The right to refer disputes to adjudication is mandatory under the Housing Grants, Construction and Regeneration Act 1996 - but only where the contract in question is related to the carrying out of "construction operations", as defined.
Like many statutory provisions, in an attempt to achieve certainty, the wording of the definition is complicated, consisting of an elaborate (and generally inclusive) description of the activities caught by the Act - followed by an almost similarly extensive list of exclusions!
It is not necessary for the purposes of this alert to set out the inclusive part of the section - it covers a very broad spread of construction activities; but one of the more difficult questions in practice has concerned the scope of the exception in section 105(2)(c). It was this provision which came under scrutiny in the Technology and Construction Court in the case of North Midland Construction Plc v. AE&E Lentjes. The material part of the exception is as follows:
"assembly, installation or demolition of plant or machinery, or erection or demolition of steelwork for the purposes of supporting or providing access to plant or machinery, on a site where the primary activity is -
i.nuclear processing, power generation or water or effluent treatment..."
Lentjes (AEE) was the turnkey contractor for the construction of Flue Gas Desulphurisation (FGD) units at two coal fired power stations (Fiddler's Ferry, Cheshire and Ferrybridge, West Yorkshire). It entered into four contracts in materially the same form with North Midland Construction (NMC) for enabling and civil engineering works.
It was not in dispute that enabling works and civil engineering works at the power stations would, all other things being equal, come within the inclusive definition of "construction operations", but the question was whether they then fell out again by virtue of the exception in s.105(2)(c). It was also not in dispute that the primary activity on the sites was power generation.
The point was that NMC's civil work included the construction of foundations for components of the plant. The components included tanks, booster fans, the gas heater, the absorbers, bleed pump drain pits, a number of buildings, limestone and gypsum silos and an underground limestone unloading structure. These, argued AEE, were all necessary parts of the FGD process. In addition, the foundations under the civil works also supported structural steelwork which in turn supported components of the plant. So, it was argued by AEE, that since the works were effectively part of the process itself, they were not "construction operations".
Ramsey J said that when considering section 105(2), a narrow interpretation of the exclusion was appropriate. He considered that in the specific circumstances of the case, it was appropriate to consult Parliamentary materials in order to aid in interpretation of s. 105(2)(c) of the Act, and that those materials supported a narrow interpretation.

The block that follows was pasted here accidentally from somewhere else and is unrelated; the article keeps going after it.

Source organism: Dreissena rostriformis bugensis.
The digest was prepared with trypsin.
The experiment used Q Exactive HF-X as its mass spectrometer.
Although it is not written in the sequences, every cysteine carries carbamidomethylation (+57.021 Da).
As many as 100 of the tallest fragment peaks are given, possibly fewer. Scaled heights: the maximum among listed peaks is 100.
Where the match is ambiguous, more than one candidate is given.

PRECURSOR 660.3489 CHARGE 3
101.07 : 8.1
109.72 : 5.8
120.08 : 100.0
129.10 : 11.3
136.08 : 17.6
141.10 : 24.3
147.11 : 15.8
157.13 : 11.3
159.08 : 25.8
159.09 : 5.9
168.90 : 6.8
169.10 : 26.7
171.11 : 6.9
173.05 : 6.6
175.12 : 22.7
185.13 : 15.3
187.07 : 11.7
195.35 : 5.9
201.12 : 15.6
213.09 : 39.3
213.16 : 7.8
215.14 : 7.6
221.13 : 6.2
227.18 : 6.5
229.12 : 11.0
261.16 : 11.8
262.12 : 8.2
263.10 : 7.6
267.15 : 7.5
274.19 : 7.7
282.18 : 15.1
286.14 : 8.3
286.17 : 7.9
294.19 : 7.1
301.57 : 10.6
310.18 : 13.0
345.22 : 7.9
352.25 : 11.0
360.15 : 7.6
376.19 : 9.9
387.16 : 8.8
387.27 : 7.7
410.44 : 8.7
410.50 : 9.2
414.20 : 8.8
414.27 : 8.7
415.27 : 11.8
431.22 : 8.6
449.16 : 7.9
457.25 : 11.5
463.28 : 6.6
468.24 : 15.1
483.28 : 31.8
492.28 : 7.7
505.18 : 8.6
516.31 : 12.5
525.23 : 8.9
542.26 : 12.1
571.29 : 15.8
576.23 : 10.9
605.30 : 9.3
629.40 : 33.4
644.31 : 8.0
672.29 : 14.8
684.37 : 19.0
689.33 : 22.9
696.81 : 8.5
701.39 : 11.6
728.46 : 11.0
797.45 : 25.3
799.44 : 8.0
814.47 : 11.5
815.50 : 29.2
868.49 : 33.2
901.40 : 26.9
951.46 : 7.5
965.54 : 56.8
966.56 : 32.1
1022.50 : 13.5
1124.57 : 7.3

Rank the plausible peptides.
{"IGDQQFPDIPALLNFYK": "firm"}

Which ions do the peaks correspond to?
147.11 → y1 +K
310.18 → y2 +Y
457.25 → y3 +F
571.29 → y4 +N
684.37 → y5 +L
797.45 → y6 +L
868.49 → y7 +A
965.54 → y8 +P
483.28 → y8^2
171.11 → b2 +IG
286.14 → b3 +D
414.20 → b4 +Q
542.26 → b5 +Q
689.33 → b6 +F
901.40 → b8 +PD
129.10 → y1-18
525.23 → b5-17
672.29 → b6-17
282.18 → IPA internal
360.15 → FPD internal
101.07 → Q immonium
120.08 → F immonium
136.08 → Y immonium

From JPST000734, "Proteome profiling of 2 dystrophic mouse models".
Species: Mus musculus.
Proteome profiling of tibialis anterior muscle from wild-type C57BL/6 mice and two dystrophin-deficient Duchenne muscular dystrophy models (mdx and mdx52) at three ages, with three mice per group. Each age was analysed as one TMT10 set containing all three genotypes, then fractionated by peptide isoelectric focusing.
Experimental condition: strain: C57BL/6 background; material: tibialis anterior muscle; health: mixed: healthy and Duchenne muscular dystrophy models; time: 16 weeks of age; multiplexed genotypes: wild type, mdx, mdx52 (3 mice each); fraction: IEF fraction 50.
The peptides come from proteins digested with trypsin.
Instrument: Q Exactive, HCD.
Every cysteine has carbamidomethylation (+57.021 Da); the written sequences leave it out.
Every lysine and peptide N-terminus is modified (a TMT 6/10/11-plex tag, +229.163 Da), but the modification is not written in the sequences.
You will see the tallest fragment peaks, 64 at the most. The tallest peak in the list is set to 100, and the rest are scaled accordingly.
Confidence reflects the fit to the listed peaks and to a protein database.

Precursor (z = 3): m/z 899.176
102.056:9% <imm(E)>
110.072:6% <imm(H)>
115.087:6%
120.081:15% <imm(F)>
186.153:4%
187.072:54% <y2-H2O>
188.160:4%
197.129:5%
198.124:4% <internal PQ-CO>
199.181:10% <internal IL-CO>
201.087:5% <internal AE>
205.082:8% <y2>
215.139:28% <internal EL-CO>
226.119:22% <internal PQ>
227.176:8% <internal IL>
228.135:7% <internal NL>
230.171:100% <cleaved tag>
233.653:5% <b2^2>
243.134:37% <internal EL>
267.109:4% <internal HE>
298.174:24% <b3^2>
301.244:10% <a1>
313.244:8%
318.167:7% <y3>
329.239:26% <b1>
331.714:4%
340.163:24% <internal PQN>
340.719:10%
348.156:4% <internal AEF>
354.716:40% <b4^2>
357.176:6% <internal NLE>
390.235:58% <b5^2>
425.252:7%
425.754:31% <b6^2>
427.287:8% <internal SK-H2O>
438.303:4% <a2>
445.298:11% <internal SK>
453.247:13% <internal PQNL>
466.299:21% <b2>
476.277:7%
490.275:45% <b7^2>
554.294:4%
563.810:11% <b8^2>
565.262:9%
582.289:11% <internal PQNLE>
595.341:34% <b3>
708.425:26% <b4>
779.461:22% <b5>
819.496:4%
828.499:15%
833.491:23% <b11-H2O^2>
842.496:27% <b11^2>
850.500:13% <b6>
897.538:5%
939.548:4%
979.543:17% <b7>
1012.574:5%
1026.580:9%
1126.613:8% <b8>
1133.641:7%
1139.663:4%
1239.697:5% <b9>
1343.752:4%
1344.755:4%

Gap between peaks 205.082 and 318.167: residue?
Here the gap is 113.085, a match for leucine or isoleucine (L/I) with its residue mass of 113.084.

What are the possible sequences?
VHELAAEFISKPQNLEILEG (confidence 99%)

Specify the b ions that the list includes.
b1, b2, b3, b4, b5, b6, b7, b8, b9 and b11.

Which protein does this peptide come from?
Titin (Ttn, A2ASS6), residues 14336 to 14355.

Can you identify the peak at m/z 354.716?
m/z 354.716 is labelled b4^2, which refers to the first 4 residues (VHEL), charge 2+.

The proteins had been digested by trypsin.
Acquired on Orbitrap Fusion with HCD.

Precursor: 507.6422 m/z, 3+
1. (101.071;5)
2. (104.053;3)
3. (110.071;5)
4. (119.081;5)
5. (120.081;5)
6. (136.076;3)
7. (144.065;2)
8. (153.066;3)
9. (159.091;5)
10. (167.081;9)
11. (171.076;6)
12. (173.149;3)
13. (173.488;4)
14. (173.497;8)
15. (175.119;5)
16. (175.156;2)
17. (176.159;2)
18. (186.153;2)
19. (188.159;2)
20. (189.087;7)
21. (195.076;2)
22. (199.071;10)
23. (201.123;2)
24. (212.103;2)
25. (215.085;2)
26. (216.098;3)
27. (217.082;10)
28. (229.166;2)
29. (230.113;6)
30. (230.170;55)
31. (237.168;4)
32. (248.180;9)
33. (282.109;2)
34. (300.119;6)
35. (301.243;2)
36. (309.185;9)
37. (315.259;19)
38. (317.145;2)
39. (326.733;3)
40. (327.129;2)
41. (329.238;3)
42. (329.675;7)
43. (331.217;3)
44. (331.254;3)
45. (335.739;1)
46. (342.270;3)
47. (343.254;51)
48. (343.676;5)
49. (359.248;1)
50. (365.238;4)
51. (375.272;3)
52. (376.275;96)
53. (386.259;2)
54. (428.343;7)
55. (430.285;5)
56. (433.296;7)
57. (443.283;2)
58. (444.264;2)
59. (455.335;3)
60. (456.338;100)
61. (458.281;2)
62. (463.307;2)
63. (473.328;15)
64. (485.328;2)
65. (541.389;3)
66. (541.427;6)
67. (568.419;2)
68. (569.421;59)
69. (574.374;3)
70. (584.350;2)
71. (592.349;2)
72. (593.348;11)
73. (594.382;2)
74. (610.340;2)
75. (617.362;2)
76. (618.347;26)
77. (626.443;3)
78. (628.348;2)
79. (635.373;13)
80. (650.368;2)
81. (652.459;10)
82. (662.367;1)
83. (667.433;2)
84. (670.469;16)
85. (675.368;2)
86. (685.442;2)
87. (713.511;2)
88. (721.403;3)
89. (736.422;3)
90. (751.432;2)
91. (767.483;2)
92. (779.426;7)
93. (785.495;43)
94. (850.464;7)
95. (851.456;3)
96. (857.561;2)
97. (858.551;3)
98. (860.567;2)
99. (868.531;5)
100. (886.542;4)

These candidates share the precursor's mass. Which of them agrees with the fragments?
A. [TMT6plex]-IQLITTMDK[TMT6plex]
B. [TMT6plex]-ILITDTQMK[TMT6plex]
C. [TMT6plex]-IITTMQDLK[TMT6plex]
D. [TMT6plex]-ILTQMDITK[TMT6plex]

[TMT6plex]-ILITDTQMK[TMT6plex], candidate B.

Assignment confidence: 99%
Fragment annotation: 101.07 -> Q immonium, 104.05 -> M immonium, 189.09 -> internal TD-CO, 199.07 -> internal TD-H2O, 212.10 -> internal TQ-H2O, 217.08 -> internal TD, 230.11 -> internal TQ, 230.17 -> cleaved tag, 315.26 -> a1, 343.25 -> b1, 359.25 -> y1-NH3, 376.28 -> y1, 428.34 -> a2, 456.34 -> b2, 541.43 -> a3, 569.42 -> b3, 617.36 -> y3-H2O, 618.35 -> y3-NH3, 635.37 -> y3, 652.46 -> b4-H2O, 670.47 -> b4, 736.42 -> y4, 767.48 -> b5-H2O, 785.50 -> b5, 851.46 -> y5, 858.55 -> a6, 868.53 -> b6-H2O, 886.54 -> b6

Applying this narrow interpretation, Ramsey J ruled that the enabling work, which consisted of temporary roads, foundations for temporary site offices, temporary services and the demolition of buildings could not be described as the "assembly, installation or demolition of plant or machinery" and accordingly the provisions of the Act applied to the enabling works contracts.
Ramsey J said that while there will always be contracts which contain aspects to which the applicability of the exclusion will be debatable, he did not think that it was the intention of the Act that there should be a detailed analysis as to whether an item might be within the exclusion, when a straightforward and commonsense analysis gave a clear answer. Accordingly, he concluded that even though there were grey areas of work, such as the concrete silos, the works under the civil works contracts were "construction operations" which could not be excluded as assembly or installation of plant or machinery under section 105(2)(c).
In reaching his conclusion, Ramsey J resolved the difference of approach taken in the cases of Palmers v. ABB, in which a narrow view of the exception had been taken, and ABB v. Norwest Holst, in which a broader construction had been favoured. He considered that the narrower approach would generally be appropriate. In his general observations, the judge noted that the operations referred to in section 105(2) could generally be brought within the "inclusive" list of activities caught by the Act. For example, "drilling for...oil and natural gas", which was excluded by section 105(2)(a), would - but for its exceptional status - be "construction...of any works...including wells" within section 105(1)(b). Accordingly the intention must have been to exclude a specific operation from the more general description. The purpose of the Act was evidently to make improvements in the construction industry by providing both a rapid dispute resolution method and also more certain payment provisions. Provisions excluding particular operations prevented those improvements applying to certain operations. It was to be expected that they would do so for particular reasons which applied to those specific operations. Viewed in the light of the parliamentary materials, it was clear that the exclusions were intended to be narrow.
This decision is to be welcomed, in that it does resolve the difficulty arising from the inconsistent approaches taken in earlier cases. It also seems to support the underlying objective of the Act, which was to make generally available to those engaged in construction work the rapid method of dispute resolution - subject only to very particular exceptions.